I decided to give her some time before calling. It was 4.45pm soon. I was starting to think that maybe she had forgotten about the appointment. I decided it would be best to call and check. If she had indeed forgotten, I could at least leave. I called. She didn’t pick up. Again, people who know me well, might also know that I don’t trust myself at all. (Paranoid parrot, the human-version) I thought maybe I had written down her number wrong. While I was naively trying to recall (from nothingness) if the last digit was 0 or 6, I realized that Starbucks had free wireless and that I had my iPod with me - so, I could probably check if she had left me an email about a possible change in plan. I got the password from a Starbucks staff person and connected.

Mistake 3: Considering she only had my email, this is probably the first thing I should have done on reaching.

Learning 3: Be less of an idiot. Your coffee can wait.

Had to wait a while before I could finally see my email. There were two emails from her:

One at 4pm saying she was at a McDonalds nearby as the Starbucks was crowded and that she was waiting for me.

Another at 4.20pm saying as she hadn’t heard from me (at all), she made out that I was probably not going to come and she had decided that it’s probably best for us to not meet at all.

I was dumbfounded. Looking down the thread, I saw that we had planned for 4pm and realized my folly. It slowly started to sink in as to what a jerk I had been (at least in her head). I felt really bad. I wrote to her immediately (5pm) apologizing and seeing if she was still around and we could meet up. She didn’t reply.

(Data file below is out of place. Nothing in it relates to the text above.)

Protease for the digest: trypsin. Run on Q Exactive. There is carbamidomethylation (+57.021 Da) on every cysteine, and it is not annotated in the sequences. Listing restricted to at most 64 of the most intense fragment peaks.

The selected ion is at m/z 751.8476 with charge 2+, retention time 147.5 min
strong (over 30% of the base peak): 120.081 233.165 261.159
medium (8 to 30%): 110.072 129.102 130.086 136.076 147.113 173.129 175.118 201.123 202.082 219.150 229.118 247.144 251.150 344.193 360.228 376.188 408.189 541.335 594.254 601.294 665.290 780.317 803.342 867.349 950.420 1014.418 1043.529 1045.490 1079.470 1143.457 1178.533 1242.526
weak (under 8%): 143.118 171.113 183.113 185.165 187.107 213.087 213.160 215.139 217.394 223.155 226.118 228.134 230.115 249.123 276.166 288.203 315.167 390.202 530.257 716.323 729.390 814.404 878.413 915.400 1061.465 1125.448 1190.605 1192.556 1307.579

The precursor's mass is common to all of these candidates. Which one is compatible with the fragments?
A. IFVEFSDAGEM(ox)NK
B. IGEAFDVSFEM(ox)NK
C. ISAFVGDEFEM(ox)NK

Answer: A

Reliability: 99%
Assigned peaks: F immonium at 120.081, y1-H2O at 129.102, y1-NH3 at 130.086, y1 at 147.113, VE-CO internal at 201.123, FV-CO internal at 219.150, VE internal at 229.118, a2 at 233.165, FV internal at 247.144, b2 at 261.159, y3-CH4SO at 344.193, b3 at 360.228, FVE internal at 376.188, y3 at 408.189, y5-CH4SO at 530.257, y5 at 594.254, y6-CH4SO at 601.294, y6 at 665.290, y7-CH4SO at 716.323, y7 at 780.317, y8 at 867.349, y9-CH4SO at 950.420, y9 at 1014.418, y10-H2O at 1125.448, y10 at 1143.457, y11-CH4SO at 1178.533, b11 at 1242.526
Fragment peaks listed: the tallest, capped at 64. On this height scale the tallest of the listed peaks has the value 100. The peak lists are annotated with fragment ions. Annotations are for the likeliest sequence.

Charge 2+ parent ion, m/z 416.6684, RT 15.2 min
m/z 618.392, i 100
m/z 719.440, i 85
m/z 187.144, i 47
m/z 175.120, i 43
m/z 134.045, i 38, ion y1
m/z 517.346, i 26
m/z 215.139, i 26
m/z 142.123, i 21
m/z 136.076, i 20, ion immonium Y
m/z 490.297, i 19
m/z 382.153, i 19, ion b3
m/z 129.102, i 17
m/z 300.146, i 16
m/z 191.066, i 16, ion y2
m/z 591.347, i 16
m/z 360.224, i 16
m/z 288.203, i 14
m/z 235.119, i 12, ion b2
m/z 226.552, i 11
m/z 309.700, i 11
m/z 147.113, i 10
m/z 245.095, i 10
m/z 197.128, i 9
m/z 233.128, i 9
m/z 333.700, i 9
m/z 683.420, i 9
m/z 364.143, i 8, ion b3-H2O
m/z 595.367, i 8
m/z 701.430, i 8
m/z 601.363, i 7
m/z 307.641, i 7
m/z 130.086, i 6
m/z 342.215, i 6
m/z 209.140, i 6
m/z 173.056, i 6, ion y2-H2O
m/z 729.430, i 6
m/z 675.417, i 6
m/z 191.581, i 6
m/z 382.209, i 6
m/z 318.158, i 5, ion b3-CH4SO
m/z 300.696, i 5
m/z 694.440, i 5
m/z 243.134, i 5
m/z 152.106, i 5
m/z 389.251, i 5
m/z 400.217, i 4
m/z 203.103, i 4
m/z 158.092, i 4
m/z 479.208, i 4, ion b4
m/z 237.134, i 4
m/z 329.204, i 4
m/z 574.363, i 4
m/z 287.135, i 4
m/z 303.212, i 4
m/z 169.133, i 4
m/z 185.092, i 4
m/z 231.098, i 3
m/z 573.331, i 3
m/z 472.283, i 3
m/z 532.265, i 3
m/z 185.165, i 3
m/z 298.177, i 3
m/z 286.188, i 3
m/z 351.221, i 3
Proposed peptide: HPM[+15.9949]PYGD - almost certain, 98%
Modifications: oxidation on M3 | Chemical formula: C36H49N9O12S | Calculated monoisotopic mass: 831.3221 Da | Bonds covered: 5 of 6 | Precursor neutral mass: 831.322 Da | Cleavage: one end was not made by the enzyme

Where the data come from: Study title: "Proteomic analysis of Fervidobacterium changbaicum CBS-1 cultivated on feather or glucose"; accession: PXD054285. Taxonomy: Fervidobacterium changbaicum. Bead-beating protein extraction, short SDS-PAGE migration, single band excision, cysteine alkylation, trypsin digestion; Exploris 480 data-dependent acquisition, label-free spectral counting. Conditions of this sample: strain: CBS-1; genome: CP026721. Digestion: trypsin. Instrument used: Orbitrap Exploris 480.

I waited for 30 more minutes and wrote again, expressing the same emotion that I am trying to convey through this entire account - of remorse and utter foolishness. I finished by saying that I would be happy if I could get a chance to meet her again at a time & place that suited her but if not, I would understand. She didn’t reply.

And that’s the way it stands now. She’s pissed off and understandably so. I can totally empathize with her when I put myself in her shoes. I have had similar-ish experiences in the past but never before have I regretted this much - It’s possibly because I hadn’t met her before and her only impression of me is.. well.. this.

My feeling of regret is only partially assuaged by the fact that it was a honest mistake and I was actually quite keen to meet her. I also bought a $10 picture postcard while I waited from someone who promised the money will reach deserving hands. Hopefully, that’ll replenish at least a part of my lost karma.

I respect enterpreneurs (makers/creators/founders) and certainly had no intention of wasting her time. (I told her this) Unfortunately, what had to happen happened. It seems unlikely that this meeting might happen at all. We’ll see. Hopefully, I have learnt my lesson, won’t repeat this again and the world will be one jerk less.

The Coat of Indifference #4

INT. Dingy office somewhere DAY